The wonderful Esther Warren, mother to Sidney (miscarried at 9 weeks) and mo-di identical twins, Bo and Finley (19 months).
When Esther learned she was pregnant her husband said it was one of the happiest moments of his life. At their first ultrasound, their midwife showed them the baby, but couldn't find a heartbeat. The baby was measuring correctly which meant it must have passed recently. They were both devastated, and she remember's thinking her identity was now one of a woman who miscarried. Their midwife recommended a D&C, which she had two days later. "I couldn't wait; I remember the pain of thinking about the baby still inside of me, and I imagined it cold and gray. There were so many tears, but I remember breaking down when the nurse at the D&C said "I'm sorry for your loss," the first time anyone had said that. I still have doubts about whether I should have opted to miscarry naturally. I had so little bleeding when I was recovering that I sometimes feel distant from the experience".
Esther went to group therapy with other women who had lost, but says it was still too fresh for her and at the time, it was too difficult to hear of others' loss as well. She struggled a lot with honoring her feelings but wondering if she had a "right" to be so sad when she was "only" nine weeks along. "It took awhile to let myself be as sad as I was. It also took awhile for me to recognize that naming the baby would help me during my grieving, "despite" being "only" 9 weeks. We named the baby Sidney and take a special family trip each February - Sidney's due date - in remembrance".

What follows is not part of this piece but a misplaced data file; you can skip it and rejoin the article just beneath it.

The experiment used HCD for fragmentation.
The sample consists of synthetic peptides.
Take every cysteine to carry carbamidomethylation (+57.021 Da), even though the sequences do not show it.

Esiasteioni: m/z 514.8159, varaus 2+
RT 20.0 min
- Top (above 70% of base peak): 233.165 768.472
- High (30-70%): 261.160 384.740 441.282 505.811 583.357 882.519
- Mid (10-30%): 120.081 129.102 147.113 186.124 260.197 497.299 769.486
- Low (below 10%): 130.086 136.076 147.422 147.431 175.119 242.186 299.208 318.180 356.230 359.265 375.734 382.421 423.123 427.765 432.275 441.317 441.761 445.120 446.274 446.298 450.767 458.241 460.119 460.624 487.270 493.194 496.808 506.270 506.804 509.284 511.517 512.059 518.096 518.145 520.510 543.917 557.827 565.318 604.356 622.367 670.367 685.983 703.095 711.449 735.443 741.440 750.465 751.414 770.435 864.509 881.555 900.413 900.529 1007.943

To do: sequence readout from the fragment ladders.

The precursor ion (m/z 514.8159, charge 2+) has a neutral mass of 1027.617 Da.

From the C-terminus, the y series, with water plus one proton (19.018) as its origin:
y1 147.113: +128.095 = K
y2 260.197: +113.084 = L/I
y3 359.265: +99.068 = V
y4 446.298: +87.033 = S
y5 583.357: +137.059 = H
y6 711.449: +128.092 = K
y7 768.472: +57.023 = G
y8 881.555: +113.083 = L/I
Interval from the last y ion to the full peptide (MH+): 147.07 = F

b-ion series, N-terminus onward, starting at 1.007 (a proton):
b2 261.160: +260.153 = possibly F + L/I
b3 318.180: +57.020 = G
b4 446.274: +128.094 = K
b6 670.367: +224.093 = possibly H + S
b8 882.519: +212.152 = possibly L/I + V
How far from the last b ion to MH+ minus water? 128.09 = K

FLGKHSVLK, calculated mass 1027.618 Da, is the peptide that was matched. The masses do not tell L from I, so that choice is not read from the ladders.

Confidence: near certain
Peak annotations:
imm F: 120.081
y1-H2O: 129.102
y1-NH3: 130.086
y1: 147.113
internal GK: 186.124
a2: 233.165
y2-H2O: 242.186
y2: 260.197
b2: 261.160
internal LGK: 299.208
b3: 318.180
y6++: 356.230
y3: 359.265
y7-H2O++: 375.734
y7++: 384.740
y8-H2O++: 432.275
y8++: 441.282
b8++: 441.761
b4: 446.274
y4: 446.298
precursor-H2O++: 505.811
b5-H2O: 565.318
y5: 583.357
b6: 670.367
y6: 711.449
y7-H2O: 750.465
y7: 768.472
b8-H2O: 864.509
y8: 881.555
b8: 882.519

"Now, with my identity of a woman who miscarried, it helps with my grieving that I'm open about it. I want to help normalize the experience. I also know that all women experience miscarriage differently, and I want to honor all of those experiences. I've also come to accept my own, seemingly conflicting feelings about the miscarriage - if we hadn't lost Sidney, we wouldn't have Bo and Finley. But, I miss Sidney terribly, and adore Bo and Finley. Both are truths."
Esther conceived again two months after loosing Sidney. They went back to the same midwife but learned they were having mono-di twins and needed to be referred to high risk doctors. They had really hoped for an experience with midwives, hopefully a natural birth, but it was clear that it wouldn't happen that way for them. The pregnancy itself was relatively uneventful, but she was monitored closely with ultrasounds every two week to ensure both babies were growing. Each ultrasound brought anxiety, as it brought her back to the miscarriage experience. Fortunately, the babies were healthy and growing each time. The doctors wanted her to deliver at 37 weeks and after negotiating they agreed to induce her at 37 weeks and 4 days. "I'm so grateful for the ability to experience contractions for several hours and get support from my husband, parents, and doula. Oh, the doula! Major props to doulas. I had hoped to deliver naturally, without medication, but the high risk doctors required that I get the epidural. These "requirements" of course bothered me. Upon reflection, sometimes I wonder if we should have fought them more, or found another hospital. It upsets me that mothers' wishes are often pushed aside, and there is intimidation during the pregnancy and birthing process. People often say, "at least the baby is healthy," which is problematic for many reasons, but for me specifically, it discounts my experience. The mother's experience matters!"